Rationaly Choice Thoery?-Reply

Howie Chodos howie at magi.com
Wed Apr 5 09:57:27 MDT 1995

Aren't subject lines with multiple typos fun?

I just want to add a couple of comments to try to explore Fellini's and my
concerns with certain elements of Justin's argument. For my part I would
like to make it clear that there are aspects of Justin's argument that I
find appealing (for eg. its implicit accordance of a relatively autonomous
terrain to the political struggle), but at the same time I retain a residual
uneasiness about others. It is this that I hope the discussion will help

I want to pursue the issue of the similarities and differences between
Justin and Wright, Levine and Sober (hereafter WLS). It seems to me that
Justin is right when he says that there is a difference between him and WLS
concerning the focus of their interventions. WLS, as Justin has suggested,
detect a certain directionality to history based on the causal asymmetry
between the tendency of the forces of production to grow and the ability of
the superstructure to constrain that growth. They see the former as being
somewhat stronger over time than the latter, and this imparts a certain
directionality to overall historical development.

Justin's argument does not have anything to do with the development of the
productive forces. But I continue to think that the structure of Justin's
argument is almost identical to that employed by WLS, and that he is in fact
applying the same type of argument to the domain of emancipation/domination
or more broadly to the terrain of justice. As I understand Justin's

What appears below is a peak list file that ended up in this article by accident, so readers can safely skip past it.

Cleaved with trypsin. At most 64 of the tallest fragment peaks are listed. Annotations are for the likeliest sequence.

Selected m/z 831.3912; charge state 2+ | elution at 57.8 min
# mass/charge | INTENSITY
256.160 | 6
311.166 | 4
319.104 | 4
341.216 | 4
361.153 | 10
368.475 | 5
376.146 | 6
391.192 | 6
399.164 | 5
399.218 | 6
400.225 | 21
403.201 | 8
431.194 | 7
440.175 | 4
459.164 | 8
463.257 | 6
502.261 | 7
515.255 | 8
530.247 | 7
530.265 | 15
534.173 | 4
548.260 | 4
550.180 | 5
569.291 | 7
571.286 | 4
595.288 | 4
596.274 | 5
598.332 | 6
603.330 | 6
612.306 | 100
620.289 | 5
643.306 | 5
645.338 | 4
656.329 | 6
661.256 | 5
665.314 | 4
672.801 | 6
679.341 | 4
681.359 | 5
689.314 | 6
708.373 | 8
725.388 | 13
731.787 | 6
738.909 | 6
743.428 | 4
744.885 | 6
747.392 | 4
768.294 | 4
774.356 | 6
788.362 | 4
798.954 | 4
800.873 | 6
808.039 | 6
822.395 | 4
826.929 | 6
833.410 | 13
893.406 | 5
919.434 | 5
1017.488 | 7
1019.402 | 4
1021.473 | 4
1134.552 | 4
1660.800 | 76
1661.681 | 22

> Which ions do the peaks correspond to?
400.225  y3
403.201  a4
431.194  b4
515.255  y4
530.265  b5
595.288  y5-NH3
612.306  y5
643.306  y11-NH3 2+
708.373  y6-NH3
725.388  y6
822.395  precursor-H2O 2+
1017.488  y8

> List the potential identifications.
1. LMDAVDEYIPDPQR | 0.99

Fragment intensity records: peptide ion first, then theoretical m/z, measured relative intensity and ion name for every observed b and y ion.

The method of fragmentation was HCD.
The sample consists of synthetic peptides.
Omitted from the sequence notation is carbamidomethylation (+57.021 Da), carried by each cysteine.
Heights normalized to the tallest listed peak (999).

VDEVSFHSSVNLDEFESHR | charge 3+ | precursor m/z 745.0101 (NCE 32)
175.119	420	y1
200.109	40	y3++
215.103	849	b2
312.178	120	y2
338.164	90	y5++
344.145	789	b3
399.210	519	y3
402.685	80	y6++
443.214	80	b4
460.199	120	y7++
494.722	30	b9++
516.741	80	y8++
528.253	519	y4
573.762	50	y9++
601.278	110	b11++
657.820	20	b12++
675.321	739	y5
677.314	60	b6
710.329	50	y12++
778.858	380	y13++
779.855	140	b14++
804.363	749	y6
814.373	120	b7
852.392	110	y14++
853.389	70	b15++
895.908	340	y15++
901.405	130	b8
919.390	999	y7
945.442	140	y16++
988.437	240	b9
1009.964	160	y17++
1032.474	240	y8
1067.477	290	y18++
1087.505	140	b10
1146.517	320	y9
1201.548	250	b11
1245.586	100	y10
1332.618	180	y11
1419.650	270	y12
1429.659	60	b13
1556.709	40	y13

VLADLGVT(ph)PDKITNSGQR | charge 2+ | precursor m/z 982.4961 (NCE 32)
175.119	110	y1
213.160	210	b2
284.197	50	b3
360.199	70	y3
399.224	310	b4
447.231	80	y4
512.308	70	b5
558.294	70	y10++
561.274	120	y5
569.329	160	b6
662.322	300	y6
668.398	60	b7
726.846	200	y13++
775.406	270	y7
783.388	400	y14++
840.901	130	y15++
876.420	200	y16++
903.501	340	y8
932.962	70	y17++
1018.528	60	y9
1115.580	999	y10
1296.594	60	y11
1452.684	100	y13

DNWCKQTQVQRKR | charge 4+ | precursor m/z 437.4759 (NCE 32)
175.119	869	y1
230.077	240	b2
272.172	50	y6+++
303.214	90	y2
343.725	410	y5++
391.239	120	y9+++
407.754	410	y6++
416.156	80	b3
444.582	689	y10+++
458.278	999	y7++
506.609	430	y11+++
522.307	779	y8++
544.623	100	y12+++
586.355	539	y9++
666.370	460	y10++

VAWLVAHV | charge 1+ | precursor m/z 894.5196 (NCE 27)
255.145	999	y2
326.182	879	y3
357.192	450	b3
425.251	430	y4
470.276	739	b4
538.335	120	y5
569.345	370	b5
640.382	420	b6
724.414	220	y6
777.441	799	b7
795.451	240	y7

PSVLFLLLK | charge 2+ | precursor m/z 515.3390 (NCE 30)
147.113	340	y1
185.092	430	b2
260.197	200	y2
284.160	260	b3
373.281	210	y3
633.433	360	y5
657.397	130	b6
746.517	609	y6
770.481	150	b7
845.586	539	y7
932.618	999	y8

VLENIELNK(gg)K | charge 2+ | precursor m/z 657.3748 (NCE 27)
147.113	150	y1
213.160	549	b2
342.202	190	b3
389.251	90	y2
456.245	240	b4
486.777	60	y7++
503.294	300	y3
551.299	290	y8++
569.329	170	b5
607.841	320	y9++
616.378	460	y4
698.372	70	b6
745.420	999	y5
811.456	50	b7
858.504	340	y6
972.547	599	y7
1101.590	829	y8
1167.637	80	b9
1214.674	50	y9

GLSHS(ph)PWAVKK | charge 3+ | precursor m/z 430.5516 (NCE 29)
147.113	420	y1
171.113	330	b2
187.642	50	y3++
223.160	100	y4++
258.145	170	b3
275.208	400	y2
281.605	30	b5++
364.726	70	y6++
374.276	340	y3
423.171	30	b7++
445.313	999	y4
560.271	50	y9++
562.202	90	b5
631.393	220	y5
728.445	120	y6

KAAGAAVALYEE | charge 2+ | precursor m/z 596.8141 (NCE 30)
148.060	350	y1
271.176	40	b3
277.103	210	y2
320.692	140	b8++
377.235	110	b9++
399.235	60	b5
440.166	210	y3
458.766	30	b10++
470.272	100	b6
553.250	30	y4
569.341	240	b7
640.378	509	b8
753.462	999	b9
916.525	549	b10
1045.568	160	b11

argument, it is that over time emancipation is a stronger impetus to
historical development than domination because it tends to foster a greater
degree of stability. Stability, in its turn, is an essential precondition
for justice, defined as the genuine reconciliation of interests. All actors
are understood to pursue their interests which are shaped by their location
in a stratified social structure.

Looked at in this way the logical similarities between the two sets of
arguments seems to me to be strong. In both cases, and I think Justin
himself established this parallel in an earlier post, the key to the
directionality of historical development lies in a causal asymmetry. For WLS
this asymmetry lies in the relationship between the development of the
productive forces and the superstructure, for Justin between emancipation
and domination with regards to stability. (And I think that the source of
much of this line of reasonming is G. A. Cohen's notion of an "autonomous
tendency to develop" which he detects in the forces of production, but not
in the relations of production, but that is a complicated matter that is
probably best left aside for the time being; though if Justin feels that his
posts on Cohen to the other list are relevant, I, for one, would be
interested in reading them).

My uneasiness with Justin's argument lies with the role that he attributes
to stability. I read it as being the "selection mechanism" (probably roughly
analogous to the way natural selection works in the biological world)
whereby certain types of development tend to be preserved rather than others
because of the benefits that they generate. Stability thus acquires the role
of anchoring a non-perspectival approach to justice. It is something which
history does whether we like it or not. It is an "objective" criterion that
can decide between bourgeois, pro-domination views of justice and
emancipatory ones, bestowing on these latter the dignity associated with
swimming with the tide of history.

I guess my question is why "stability" acquires this asocial, ahistorical
ability to adjudicate between competing claims about justice? I am generally
suspicious of this type of claim precisely because it does situate some
social good, in this case stability, outside of society and history. Now
maybe Justin has succeeded in defending this assertion in his twenty pages
of dense prose, but I remain unconvinced on the basis of what he has offered
us so far on the list.

Howie Chodos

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